Unbelievable that in light of all the ominous signs about the state of our economy (one, two, three), they continue to push onward. Yup, I agree with jim... history will not be kind. As a wise man once said, "Suburbia will come to be regarded as the greatest misallocation of ...."
Comment by Adelita on April 20, 2008 at 9:53am
Comment by Lauren on April 20, 2008 at 12:40pm
Not ONE purchased with cash? I disagree. I paid cash for my house, seller was in a bind and it's a nice, small house for very little money, Abq house-wise. I don't believe in carrying large amounts of debt. People don't believe in things like saving or emergency funds anymore and I probably sound heartless, but I don't understand how anyone could possibly take an adjustable rate mortgage out. You're just asking for trouble. THAT is financial recklessness. As for suburbs, well....rather in a 'burb than in the middle of downtown or anything "high density". When I come home at night the last thing I want to do is hear any neighbors upstairs or downstairs or even next door. I also don't want to be near a lot of traffic. I don't want to see, hear, or smell traffic. I go home at night and weekends and stay there. I know...I'm boring. If the growth of a city can support new housing and someone wants to build it, then build it (taking into account zoning, etc.). Where are people supposed to live, anyway?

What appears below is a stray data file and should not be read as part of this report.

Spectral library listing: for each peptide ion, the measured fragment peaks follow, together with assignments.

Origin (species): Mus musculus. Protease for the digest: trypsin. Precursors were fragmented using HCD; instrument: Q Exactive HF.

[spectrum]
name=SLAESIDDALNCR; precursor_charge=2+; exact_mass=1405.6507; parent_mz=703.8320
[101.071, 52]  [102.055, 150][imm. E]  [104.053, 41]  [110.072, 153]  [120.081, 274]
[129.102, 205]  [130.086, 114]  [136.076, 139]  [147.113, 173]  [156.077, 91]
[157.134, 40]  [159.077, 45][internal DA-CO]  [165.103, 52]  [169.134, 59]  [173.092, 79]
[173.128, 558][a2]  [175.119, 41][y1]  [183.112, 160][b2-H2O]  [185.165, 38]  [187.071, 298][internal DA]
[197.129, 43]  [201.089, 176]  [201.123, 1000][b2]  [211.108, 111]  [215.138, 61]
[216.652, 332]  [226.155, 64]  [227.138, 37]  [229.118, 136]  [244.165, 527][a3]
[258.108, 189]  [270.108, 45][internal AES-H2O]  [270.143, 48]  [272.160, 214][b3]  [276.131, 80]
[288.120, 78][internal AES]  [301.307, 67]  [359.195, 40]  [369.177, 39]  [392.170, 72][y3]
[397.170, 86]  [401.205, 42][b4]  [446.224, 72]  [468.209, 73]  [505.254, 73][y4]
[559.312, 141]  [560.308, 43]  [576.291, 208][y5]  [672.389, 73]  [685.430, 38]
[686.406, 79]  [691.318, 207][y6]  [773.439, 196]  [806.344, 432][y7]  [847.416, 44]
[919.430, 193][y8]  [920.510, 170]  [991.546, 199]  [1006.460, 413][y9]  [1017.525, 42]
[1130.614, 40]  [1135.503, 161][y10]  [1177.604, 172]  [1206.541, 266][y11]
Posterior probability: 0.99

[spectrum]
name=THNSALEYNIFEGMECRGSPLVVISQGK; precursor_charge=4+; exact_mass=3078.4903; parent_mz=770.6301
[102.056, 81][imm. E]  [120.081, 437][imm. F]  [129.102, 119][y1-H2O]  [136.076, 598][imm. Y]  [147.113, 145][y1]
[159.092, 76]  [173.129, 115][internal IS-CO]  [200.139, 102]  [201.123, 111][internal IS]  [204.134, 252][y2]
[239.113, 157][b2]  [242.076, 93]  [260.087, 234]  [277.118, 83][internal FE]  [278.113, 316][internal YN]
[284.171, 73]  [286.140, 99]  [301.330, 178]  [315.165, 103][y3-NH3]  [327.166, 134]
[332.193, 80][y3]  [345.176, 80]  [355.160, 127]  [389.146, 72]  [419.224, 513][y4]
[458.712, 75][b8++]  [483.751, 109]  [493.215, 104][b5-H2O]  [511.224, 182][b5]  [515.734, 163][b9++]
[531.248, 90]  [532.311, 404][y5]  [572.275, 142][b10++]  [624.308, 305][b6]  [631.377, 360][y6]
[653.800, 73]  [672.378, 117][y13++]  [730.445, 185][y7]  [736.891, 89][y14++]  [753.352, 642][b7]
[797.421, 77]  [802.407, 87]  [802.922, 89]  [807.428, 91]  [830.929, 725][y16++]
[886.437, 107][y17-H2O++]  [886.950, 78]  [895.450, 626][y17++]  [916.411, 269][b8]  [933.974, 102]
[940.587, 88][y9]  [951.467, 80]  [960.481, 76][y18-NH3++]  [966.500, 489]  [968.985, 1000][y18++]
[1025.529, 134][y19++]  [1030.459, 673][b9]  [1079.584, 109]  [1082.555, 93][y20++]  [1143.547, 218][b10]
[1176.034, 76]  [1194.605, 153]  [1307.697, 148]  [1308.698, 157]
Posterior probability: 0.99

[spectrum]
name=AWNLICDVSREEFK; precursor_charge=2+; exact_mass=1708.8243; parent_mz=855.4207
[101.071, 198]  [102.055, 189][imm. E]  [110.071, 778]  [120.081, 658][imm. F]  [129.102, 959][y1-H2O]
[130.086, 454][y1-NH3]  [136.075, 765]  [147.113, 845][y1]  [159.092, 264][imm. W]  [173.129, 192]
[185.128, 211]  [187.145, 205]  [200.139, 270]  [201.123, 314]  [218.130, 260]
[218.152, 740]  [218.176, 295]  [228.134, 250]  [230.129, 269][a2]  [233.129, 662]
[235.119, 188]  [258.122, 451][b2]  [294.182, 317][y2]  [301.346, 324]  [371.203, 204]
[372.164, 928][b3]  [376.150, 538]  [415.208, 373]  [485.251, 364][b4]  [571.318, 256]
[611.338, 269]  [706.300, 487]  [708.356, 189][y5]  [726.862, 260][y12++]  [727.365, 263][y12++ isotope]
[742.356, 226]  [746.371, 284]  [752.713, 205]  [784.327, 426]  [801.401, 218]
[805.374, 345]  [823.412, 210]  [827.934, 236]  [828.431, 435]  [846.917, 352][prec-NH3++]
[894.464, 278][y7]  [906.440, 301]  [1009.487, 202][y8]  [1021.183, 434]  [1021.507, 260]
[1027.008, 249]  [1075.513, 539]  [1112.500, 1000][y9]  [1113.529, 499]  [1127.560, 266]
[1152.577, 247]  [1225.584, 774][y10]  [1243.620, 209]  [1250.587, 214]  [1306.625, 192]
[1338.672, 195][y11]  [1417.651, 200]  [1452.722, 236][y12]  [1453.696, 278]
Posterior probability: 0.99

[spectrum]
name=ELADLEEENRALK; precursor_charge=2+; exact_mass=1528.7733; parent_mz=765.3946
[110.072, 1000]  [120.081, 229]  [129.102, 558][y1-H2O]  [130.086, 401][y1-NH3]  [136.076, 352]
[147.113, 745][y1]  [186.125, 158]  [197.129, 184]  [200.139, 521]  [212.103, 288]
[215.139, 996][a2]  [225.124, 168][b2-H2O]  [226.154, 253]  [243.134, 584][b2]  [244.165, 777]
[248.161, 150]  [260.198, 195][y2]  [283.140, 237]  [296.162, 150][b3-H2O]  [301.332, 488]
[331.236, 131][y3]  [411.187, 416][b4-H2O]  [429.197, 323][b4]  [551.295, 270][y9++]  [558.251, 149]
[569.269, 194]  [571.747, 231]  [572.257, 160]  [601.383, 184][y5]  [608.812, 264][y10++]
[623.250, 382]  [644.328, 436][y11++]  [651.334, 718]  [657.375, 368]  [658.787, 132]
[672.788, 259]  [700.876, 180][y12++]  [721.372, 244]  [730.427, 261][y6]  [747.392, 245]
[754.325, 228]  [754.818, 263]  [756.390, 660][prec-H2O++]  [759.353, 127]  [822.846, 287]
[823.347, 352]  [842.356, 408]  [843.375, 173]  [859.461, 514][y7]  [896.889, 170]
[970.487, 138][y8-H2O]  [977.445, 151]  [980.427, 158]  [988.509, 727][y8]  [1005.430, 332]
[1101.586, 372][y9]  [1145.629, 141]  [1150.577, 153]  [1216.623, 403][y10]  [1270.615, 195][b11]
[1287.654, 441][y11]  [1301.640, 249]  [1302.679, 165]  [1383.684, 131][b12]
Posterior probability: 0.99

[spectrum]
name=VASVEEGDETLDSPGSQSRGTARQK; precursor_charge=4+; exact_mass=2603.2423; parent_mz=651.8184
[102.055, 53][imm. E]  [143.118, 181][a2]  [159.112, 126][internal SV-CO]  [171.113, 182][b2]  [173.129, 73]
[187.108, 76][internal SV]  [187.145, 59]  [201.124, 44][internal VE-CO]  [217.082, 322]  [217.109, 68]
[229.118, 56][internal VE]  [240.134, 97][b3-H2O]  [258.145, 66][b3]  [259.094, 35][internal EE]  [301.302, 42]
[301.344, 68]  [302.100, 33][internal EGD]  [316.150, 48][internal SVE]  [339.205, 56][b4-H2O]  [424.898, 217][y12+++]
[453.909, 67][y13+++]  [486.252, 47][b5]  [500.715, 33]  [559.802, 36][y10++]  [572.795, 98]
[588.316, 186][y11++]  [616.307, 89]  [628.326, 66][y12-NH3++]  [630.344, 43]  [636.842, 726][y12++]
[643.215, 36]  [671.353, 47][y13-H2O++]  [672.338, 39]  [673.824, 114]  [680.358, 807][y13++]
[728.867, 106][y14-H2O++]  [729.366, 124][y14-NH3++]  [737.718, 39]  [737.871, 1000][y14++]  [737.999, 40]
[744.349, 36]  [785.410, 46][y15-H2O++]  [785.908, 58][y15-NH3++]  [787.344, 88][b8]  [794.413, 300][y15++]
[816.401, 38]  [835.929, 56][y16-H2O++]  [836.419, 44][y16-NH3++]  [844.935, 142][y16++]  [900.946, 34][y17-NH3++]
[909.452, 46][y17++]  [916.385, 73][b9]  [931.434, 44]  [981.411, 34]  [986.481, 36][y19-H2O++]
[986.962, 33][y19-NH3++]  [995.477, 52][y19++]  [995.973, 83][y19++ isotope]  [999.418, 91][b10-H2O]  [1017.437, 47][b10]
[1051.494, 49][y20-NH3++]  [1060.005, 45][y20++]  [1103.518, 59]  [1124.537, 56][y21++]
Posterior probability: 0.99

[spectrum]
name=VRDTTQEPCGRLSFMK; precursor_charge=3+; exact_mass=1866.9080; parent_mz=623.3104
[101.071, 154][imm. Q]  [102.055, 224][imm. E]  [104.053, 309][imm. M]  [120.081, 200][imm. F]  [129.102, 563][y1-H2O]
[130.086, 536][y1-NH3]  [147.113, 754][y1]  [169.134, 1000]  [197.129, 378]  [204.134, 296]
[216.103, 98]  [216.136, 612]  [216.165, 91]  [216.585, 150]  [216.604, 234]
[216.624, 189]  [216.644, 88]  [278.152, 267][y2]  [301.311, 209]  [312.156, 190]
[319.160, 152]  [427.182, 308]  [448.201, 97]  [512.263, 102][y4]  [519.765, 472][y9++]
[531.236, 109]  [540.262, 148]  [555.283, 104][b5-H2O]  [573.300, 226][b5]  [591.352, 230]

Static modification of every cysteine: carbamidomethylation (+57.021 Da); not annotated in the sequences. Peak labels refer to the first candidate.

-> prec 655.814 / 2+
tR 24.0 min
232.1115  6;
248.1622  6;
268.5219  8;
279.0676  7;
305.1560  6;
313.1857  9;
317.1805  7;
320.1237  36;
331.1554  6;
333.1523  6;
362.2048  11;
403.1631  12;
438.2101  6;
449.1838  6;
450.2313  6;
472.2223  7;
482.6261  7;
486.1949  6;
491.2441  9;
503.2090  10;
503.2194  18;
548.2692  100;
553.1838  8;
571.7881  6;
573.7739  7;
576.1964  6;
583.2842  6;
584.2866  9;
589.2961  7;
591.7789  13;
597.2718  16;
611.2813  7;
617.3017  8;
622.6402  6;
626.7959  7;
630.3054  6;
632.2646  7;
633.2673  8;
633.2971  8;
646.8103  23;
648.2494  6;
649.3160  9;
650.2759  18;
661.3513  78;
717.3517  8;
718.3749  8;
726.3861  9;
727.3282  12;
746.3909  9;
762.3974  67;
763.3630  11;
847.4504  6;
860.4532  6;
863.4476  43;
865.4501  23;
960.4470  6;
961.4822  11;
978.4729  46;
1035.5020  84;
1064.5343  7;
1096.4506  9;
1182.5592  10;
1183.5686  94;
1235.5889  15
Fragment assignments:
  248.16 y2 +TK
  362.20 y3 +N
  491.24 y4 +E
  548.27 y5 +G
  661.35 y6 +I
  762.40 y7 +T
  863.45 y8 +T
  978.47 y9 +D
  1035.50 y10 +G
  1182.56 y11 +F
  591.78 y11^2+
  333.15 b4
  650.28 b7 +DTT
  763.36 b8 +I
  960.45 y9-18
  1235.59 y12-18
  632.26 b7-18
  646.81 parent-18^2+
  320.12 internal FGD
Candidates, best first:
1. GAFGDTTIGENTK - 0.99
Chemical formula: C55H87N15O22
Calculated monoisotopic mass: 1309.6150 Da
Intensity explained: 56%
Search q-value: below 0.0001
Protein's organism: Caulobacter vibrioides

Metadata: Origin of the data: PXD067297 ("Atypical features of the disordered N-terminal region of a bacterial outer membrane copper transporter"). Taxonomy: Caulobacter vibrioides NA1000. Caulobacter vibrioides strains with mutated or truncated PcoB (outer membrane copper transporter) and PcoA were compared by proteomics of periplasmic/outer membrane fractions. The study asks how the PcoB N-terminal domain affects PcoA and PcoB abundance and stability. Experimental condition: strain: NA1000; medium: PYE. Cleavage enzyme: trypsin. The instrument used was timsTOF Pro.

Comment by brendisimo on April 20, 2008 at 6:13pm
thanks Coco, for the great post. And Sarah, I couldn't agree more, although I envision more affordable "infill" housing going up in Albuquerque...hopefully enticing people away from the burbs.
Lauren, the growth of this city CAN'T support growth, at least not in a sustainable and responsible way, hence the "housing rescue" measures now being taken. That was the point of Coco's post. And I know not everyone wants to live in an apartment, but just so you know, I don't hear my neighbors and I also didn't turn my heat on once this winter. Just a perk of high density living!
Comment by Benny the Icepick on April 20, 2008 at 8:05pm
Coco, I don't mean to ignore your post, but I have to address an element of Lauren's comment that is getting under my skin:

I also don't want to be near a lot of traffic. I don't want to see, hear, or smell traffic.

Does she not realize that suburbia is the root cause of all this traffic? By spreading out into the McMansions (which, in the newer developments, isn't spreading out at all, as the houses are all built on top of each other anyways) you effectively preclude any hope of walkability or effective alternative transportation.